Tax credits for foreign subsidiaries – Sec. 323 is an extension of the “Look-through treatment of payments between related CFCs under foreign personal holding company income rules.” This gibberish sounding provision cost $1.5 billion from 2010 and 2011, and the US Chamber loves it. It’s a provision that allows US multinationals to not pay taxes on income earned by companies they own abroad.

Bonus Depreciation, R&D Tax Credit – These are well-known corporate boondoggles. The research tax credit was projected to cost $8B for 2010 and 2011, and the depreciation provisions were projected to cost about $110B for those two years, with some of that made up in later years. ”

The 99% get a 2% increase in taxes while these corporate pigs go oink, oink, oink.

Fiscal Cliff Deal Sneaks In Wall Street Gifts, NASCAR Perk

From NASCAR to rum, the 10 weirdest parts of the Pork Laden #FiscalCliff bill

Senators got 3 minutes to read the 154 page bill before voting on it.

More details on what the Fiscal Cliff deal actually means.
America and Americans have just been thrown under the bus and sold down the river.

What does it take to wake people up?


3 thoughts on “Fiscal Cliff Deal. Goldman Sachs won. The top 0.1% won. Large Corporations won. The politicians won. America lost.

  1. Yes, it was an absolute sham. The American people had no one negotiating for them in Washington. I only hope the public can really grasp what is going on here before the next round in March.

    Watch how they keep us divided. For example, the need to cut Medicare spending. It’s framed to one side as undeserving people sucking up tax dollars for the hell of it. In theory at least, the liberal side wants more spending for healthcare. Notice how they jujitsu out whether there is any other way to look at it. a way that unites us? No one who is not profiting from it anyway, wants to overpay for drugs. What is never discussed is that the patient is a pass-through vehicle for profits far above any other nation’s cost of providing care and preventing bankruptcy. And every premium payer is now coerced into giving more and more of their money to this industry.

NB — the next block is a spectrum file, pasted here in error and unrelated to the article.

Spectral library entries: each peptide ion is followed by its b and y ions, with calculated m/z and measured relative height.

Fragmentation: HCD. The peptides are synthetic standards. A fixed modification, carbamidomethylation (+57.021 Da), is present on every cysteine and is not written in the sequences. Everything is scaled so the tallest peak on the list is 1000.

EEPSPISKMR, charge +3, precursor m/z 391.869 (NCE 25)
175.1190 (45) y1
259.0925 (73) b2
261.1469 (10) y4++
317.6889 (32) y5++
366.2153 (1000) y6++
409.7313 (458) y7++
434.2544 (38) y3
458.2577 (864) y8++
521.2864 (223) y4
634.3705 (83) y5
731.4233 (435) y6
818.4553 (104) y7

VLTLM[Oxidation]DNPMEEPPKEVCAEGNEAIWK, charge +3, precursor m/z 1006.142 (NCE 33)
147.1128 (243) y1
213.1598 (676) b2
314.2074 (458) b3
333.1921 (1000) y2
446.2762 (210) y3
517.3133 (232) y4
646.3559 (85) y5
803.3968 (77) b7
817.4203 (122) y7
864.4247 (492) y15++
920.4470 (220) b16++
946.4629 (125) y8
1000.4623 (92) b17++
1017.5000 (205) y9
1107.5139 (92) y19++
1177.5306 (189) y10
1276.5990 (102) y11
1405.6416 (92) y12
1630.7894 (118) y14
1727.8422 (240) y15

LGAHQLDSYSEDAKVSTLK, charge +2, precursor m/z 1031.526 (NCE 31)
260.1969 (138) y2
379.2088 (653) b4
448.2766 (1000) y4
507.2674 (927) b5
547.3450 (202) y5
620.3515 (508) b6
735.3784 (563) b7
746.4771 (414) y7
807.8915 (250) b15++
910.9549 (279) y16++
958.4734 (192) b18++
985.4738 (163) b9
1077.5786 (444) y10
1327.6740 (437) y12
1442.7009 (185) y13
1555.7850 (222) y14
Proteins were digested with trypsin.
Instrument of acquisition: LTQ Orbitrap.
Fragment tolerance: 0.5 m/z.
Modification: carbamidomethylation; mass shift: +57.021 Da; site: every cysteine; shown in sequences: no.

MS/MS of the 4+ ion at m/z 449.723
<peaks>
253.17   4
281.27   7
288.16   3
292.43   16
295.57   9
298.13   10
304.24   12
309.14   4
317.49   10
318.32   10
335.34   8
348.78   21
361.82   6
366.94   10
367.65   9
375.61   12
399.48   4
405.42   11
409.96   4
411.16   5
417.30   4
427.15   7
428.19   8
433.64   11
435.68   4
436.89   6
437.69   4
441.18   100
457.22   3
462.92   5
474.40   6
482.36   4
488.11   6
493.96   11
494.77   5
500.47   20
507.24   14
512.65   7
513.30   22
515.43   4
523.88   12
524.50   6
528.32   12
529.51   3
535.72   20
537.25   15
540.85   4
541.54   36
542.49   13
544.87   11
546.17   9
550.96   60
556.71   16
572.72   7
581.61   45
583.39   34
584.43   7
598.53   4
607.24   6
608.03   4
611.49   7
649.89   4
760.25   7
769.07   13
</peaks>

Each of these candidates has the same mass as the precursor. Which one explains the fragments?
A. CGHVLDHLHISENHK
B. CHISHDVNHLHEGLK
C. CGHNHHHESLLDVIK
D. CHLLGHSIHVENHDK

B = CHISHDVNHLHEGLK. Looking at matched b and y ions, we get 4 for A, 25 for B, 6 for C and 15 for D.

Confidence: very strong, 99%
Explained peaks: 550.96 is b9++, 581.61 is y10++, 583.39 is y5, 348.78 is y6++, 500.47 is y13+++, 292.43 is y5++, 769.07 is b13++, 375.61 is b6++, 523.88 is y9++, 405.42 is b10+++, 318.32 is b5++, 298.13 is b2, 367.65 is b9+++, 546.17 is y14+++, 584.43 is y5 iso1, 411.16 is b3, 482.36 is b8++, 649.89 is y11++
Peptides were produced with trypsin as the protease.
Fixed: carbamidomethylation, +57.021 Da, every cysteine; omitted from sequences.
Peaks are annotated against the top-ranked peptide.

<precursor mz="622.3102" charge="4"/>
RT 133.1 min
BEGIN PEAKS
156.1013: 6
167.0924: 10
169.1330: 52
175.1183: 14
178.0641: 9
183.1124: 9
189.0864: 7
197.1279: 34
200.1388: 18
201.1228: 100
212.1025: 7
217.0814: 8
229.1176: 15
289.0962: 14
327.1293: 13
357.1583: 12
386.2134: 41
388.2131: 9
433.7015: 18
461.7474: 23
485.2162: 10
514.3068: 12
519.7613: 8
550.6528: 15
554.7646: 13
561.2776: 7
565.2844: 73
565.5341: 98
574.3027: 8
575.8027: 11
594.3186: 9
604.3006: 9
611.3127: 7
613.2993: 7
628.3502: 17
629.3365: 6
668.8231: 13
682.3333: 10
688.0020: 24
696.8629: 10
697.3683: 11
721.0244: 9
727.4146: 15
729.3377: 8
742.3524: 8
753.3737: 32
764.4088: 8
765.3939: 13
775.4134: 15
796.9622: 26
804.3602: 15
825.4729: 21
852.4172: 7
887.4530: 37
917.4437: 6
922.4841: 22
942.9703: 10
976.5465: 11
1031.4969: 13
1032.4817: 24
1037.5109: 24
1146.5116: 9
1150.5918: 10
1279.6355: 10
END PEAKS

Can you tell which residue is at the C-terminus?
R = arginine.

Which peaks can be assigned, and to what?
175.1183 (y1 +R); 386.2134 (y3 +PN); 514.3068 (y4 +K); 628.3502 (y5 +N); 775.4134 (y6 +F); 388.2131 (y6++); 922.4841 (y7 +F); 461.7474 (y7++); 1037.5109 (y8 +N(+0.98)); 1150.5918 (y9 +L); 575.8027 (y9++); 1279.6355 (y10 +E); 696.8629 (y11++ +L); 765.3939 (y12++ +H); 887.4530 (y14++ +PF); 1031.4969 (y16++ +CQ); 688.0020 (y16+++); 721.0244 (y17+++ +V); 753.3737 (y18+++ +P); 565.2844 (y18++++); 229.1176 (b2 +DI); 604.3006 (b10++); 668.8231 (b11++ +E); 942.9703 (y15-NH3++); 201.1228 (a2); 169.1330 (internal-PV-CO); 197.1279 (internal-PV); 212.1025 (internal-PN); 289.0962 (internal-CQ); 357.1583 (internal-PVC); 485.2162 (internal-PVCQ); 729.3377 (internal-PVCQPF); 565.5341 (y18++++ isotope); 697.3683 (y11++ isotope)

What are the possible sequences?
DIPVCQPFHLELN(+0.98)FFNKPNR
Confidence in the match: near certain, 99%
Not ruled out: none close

Want to cut Medicare? Go right ahead. Cut out the extra billions in profiteering every year. Don’t take from the least well off, decreasing Social Security and Medicare that is supposed to protect a minimal quality of life to retired working class people. If money needs to be raised, raise it from those who can afford it without any significant reduction in quality of life. Congress wants to pretend someone making almost half a million a year is middle class, well if the amount of earnings taxable by Medicare and Social Security was raised, it wouldn’t impact their lifestyle. Not so on the other end of things. And if they don’t want to raise taxes, go back to cutting costs by negotiating drug prices just to name one of the biggest cost drivers. There are others, as we pay about the equivalent of an Iraq War every year over what other countries pay while insuring everyone.